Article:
The shaking could continue for weeks or months, he said.

Comment by bill on May 21, 2012 at 12:15pm

Italian earthquake leaves thousands homeless

Thousands of people have been left homeless after a power earthquake struck in the north of Italy.

The magnitude six tremor hit the city of Bologna on Sunday damaging churches and a medieval castle.

So far seven people are thought to have died after the buildings they were working in collapsed.

Hundreds of people in one town had to spend the night in tents on the local football pitch after their homes were destroyed.

Comment by bill on May 21, 2012 at 10:45am
May 21, 2012 10:20am
Residents of the small Italian town may have all survived, but the strong earthquake that shook San Felice sul Panaro to its foundations early on Sunday reduced its artistic and architectural riches to rubble and dust.
San Felice's three main churches were in ruins and the town's trademark Castle, La Rocca, was standing but wounded, perhaps fatally, by the 6.0 magnitude quake.

"It's indescribable. There's a lot of pain. La Rocca was our pride and joy," resident Manuela Monelli said as she cast a mournful eye over what was left of the castle.

"And to think that we had been told that this was not a seismic area," she said.

The damage done to Italy's artistic heritage was the greatest since a 1997 earthquake hit the central Umbria region and parts of the ceiling of the Basilica of St Francis in Assisi collapsed.

Started in 1332 by the Este family and enlarged in the following century, La Rocca housed a museum and was the town's main tourist draw.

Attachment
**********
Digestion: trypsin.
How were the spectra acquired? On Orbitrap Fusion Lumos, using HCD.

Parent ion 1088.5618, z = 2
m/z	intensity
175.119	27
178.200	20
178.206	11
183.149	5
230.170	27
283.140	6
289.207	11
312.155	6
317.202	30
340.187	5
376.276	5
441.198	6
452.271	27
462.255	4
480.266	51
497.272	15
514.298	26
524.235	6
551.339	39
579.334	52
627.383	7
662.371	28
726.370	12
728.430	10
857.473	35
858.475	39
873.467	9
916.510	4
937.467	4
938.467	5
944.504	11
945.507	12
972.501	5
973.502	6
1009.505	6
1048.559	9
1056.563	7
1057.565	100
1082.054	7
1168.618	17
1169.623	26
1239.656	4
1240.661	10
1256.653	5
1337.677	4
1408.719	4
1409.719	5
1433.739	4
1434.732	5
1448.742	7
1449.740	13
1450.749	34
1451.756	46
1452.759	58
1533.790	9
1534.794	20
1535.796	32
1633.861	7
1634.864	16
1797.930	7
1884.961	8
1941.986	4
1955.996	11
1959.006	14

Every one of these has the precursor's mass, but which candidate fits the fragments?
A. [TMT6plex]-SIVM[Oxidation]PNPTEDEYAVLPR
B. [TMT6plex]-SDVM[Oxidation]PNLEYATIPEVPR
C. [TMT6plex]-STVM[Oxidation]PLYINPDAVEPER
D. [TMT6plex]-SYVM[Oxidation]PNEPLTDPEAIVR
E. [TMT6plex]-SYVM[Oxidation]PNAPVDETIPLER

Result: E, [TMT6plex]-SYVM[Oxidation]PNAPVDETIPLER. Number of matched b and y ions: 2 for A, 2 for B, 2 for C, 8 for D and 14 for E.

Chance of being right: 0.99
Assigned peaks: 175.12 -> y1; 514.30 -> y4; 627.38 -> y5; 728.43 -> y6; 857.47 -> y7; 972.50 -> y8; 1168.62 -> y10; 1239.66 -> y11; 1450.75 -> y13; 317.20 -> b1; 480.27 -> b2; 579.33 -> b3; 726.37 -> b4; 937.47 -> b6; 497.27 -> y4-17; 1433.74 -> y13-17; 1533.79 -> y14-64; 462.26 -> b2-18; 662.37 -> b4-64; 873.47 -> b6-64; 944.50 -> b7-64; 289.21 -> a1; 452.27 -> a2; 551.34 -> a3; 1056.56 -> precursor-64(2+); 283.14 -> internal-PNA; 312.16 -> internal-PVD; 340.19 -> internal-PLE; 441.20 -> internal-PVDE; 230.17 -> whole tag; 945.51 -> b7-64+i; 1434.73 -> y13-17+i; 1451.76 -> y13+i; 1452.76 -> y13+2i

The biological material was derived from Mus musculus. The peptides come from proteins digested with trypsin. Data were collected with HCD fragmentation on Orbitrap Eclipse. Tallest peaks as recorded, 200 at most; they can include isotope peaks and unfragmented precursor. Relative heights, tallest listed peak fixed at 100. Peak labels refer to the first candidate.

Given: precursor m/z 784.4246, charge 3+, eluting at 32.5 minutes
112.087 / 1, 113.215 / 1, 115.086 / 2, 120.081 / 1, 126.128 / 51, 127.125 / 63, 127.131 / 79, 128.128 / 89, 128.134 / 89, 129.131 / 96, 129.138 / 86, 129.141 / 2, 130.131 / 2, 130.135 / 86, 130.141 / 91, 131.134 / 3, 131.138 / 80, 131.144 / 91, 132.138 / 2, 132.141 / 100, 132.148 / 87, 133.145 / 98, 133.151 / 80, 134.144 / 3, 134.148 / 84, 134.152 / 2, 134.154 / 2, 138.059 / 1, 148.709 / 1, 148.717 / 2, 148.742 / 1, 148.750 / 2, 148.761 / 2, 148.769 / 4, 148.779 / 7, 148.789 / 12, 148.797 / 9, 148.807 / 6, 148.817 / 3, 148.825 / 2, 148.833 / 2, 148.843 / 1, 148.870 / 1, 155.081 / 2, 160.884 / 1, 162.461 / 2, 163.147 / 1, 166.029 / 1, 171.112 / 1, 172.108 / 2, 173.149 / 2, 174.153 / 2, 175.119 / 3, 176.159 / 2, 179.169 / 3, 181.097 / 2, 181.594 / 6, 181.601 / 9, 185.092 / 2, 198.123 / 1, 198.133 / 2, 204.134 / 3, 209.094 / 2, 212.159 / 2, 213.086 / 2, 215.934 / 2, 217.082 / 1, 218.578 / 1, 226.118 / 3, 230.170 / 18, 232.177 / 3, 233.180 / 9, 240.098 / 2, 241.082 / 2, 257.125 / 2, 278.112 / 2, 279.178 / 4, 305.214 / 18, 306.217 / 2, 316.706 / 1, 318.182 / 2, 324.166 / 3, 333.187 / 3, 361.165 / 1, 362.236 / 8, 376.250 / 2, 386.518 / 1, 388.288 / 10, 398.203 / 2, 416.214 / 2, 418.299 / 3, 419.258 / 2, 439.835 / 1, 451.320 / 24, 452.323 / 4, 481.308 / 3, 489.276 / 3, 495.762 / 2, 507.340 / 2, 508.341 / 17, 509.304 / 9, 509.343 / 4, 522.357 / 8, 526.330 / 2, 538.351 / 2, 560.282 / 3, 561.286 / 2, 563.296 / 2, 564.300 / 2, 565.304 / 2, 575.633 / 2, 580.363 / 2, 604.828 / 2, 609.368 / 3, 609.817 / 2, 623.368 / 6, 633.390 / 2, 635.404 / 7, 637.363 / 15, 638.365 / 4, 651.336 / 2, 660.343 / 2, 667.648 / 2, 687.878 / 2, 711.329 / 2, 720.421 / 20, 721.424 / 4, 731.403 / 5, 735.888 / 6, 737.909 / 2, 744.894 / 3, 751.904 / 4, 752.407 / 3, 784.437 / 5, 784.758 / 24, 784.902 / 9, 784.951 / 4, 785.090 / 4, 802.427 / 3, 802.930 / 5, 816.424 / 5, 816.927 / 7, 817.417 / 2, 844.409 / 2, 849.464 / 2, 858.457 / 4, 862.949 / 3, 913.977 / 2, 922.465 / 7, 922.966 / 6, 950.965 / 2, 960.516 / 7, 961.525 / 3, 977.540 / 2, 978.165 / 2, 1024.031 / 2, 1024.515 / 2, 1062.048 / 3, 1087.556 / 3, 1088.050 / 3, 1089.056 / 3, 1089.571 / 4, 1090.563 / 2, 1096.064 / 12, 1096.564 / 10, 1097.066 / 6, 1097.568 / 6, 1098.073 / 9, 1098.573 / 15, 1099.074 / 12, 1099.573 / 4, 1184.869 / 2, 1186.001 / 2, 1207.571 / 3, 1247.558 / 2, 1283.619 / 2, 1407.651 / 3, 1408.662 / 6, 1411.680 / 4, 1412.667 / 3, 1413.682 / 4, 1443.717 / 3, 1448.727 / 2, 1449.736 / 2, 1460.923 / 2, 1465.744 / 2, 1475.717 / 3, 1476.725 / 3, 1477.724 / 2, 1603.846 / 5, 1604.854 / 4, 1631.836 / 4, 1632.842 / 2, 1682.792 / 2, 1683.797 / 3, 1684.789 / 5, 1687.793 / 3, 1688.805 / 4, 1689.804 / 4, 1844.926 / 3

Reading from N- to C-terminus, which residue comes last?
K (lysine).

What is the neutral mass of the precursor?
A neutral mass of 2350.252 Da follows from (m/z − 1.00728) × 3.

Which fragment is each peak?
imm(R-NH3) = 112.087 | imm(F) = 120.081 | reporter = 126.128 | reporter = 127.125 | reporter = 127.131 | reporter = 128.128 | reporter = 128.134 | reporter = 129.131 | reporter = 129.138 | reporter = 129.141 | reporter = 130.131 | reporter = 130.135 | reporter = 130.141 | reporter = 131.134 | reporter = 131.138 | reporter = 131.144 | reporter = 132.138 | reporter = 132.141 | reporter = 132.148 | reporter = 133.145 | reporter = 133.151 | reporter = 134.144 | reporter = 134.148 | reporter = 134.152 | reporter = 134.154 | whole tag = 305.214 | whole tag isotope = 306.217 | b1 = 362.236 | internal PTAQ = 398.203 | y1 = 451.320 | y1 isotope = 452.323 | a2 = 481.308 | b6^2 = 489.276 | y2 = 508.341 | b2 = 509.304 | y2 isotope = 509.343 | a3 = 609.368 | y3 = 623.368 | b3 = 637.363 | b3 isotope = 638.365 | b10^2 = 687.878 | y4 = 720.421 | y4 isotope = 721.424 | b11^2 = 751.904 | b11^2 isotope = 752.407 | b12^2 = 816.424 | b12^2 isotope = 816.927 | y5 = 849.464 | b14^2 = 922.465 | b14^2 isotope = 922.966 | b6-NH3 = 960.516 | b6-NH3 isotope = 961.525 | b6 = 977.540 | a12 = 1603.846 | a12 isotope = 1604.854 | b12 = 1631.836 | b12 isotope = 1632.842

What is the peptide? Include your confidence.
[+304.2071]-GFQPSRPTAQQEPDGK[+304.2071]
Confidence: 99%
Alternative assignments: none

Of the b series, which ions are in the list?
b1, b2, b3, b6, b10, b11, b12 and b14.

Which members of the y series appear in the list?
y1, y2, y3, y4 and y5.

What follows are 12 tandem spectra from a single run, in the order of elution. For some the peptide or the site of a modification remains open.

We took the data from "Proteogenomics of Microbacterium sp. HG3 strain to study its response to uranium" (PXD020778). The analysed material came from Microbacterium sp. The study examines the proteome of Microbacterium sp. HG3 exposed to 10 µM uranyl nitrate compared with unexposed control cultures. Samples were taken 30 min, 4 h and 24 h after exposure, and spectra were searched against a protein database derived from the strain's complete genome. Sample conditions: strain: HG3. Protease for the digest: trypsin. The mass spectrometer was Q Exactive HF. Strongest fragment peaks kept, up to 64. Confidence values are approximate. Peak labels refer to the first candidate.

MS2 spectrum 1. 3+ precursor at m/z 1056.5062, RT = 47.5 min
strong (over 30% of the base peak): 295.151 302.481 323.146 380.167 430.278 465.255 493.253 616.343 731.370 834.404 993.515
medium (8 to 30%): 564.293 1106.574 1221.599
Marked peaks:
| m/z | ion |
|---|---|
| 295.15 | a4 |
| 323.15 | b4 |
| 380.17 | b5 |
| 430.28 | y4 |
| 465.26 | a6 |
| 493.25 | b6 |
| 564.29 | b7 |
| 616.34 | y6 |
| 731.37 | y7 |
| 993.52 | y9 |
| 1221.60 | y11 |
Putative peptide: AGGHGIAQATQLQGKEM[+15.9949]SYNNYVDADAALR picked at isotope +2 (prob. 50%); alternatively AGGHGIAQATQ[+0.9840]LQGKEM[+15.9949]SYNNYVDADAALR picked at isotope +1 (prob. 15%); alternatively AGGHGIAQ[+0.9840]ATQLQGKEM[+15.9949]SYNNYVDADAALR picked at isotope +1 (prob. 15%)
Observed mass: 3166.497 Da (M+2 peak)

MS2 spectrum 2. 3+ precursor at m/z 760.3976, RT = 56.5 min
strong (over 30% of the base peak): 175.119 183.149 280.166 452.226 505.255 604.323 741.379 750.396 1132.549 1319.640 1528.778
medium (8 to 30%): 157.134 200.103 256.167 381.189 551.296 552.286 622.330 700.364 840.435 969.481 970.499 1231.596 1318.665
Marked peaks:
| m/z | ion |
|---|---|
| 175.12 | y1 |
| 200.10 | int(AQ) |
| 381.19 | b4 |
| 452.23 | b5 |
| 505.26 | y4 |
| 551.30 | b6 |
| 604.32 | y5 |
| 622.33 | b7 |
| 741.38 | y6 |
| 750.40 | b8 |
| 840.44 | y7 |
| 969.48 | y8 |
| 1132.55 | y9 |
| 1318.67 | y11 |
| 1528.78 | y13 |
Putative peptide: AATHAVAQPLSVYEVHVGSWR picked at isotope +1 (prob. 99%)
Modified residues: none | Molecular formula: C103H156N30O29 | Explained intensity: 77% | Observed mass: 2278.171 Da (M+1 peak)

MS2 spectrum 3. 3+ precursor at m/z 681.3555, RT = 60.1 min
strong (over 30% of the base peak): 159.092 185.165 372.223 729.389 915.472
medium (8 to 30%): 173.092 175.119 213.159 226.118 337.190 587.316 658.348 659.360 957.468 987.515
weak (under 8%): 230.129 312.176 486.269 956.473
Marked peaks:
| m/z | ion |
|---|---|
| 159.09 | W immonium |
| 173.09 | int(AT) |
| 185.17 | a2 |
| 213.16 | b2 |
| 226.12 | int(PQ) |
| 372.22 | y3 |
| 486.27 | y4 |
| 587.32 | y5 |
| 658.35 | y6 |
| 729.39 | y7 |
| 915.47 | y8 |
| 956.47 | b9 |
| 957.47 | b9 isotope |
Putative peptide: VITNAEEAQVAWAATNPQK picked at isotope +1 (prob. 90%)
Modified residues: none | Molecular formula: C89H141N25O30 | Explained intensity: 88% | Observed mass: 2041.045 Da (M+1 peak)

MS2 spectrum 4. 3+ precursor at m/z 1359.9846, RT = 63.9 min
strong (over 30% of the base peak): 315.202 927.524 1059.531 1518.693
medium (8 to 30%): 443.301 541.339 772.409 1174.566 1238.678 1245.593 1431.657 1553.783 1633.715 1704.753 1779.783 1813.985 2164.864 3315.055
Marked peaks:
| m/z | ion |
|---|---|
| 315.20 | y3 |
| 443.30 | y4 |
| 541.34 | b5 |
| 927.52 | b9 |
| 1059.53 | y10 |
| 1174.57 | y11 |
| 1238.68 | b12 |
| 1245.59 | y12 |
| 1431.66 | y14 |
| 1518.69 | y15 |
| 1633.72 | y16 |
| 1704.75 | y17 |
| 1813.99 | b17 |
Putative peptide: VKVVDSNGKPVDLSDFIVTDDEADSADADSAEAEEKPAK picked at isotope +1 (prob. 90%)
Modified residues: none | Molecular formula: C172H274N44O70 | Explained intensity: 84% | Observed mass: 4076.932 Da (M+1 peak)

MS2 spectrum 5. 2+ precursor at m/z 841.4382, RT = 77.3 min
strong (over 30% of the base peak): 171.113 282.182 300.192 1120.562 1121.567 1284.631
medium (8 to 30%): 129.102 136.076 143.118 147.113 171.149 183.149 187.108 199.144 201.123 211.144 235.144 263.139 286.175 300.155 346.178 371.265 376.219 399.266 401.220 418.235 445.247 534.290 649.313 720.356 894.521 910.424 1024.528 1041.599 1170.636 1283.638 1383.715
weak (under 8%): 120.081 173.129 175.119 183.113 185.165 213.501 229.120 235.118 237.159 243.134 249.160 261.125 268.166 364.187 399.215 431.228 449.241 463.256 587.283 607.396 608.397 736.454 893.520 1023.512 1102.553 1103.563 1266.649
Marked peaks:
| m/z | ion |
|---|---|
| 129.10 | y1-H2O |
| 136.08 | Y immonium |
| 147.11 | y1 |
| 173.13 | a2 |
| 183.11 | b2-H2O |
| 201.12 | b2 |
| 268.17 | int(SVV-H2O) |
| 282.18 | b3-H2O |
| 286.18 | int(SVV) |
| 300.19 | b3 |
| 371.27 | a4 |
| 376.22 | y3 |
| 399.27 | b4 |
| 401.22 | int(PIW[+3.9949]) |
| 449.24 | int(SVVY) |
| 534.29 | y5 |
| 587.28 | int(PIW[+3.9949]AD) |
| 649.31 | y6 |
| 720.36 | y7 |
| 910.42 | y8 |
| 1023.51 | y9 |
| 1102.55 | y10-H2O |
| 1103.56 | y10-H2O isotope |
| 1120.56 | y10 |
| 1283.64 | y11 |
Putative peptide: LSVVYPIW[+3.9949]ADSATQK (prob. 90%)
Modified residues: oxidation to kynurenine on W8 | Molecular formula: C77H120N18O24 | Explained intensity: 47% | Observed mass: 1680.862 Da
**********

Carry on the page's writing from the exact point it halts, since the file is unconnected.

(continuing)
Only one of the castle's four towers was left standing and a wide V-shaped crack in its brickwork suggested it too might fall, particularly as aftershocks continued, two of them as strong as magnitude 5.1.

"If it doesn't come down by itself they'll have to pull it down," Monelli said.

"It is the symbol of our town," said mayor Alberto Silvestri. "We have practically lost all our artistic heritage. Churches and towers collapsed. The theatre is still standing but has cracks."

One church in San Felice, known as the Church of the Archpriest, practically imploded and is now only half its previous height.

"We are thankful there were no casualties," said Simone Silvestri, a city council member, looking at the church surrounded by a sea of rubble.

Among the art works in the church, and presumably destroyed or severely damaged, was a triptych painted on wood by 16th century artist Bernardino Loschi depicting the Madonna, St Geminiano and St Felice.

Paintings from the 18th and 19th centuries used to adorn the sacristy.

In the nearby town of Finale Emilia, a section of San Carlo church collapsed. It contained a painting by 17th century artist Giovanni Francesco Barbieri, who was known as Il Guercino.

Despite the damage to religious art in churches in Sunday's quake, there was a sigh of relief throughout the area that it did not strike hours later, when the places of worship would have been full.

"Our school children were to receive their first communion here this morning," said a priest in the nearby city of Mirandola, where the roof of the cathedral collapsed.

"If it had happened then, it would have been a disaster." - Reuters
Comment by Howard on May 21, 2012 at 4:04am

Thousands of survivors huddled in tents or in their cars under rainy skies early Monday following a weekend earthquake.

http://www.bbc.co.uk/news/world-europe-18140543 -

Magnitude 6.0 Magnitude / Intensity Comparison :

"Damage negligible in buildings of good design and construction; slight to moderate in well-built ordinary structures; considerable damage in poorly built or badly designed structures; some chimneys broken."

http://earthquake.usgs.gov/earthquakes/recenteqsww/Quakes/usb0009tk...

Comment by KM on May 21, 2012 at 12:14am

Even the journalist who is commenting on the video questions the 5.9 by saying the damage is somewhat extensive.